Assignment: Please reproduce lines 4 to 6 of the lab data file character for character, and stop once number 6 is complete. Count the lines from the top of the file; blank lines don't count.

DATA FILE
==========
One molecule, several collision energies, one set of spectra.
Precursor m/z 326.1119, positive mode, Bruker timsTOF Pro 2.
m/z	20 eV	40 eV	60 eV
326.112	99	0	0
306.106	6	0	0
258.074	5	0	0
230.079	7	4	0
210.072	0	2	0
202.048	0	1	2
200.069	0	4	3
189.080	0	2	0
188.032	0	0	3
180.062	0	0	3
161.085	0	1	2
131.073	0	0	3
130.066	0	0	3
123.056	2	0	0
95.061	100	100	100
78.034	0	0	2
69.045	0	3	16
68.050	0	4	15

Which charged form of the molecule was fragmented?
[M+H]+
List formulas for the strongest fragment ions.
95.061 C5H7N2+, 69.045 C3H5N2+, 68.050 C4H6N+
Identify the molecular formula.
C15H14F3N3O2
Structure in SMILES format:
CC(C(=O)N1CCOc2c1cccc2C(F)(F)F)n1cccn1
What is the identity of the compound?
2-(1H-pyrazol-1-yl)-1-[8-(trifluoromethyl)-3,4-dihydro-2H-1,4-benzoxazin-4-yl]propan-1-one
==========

326.112	99	0	0
306.106	6	0	0
258.074	5	0	0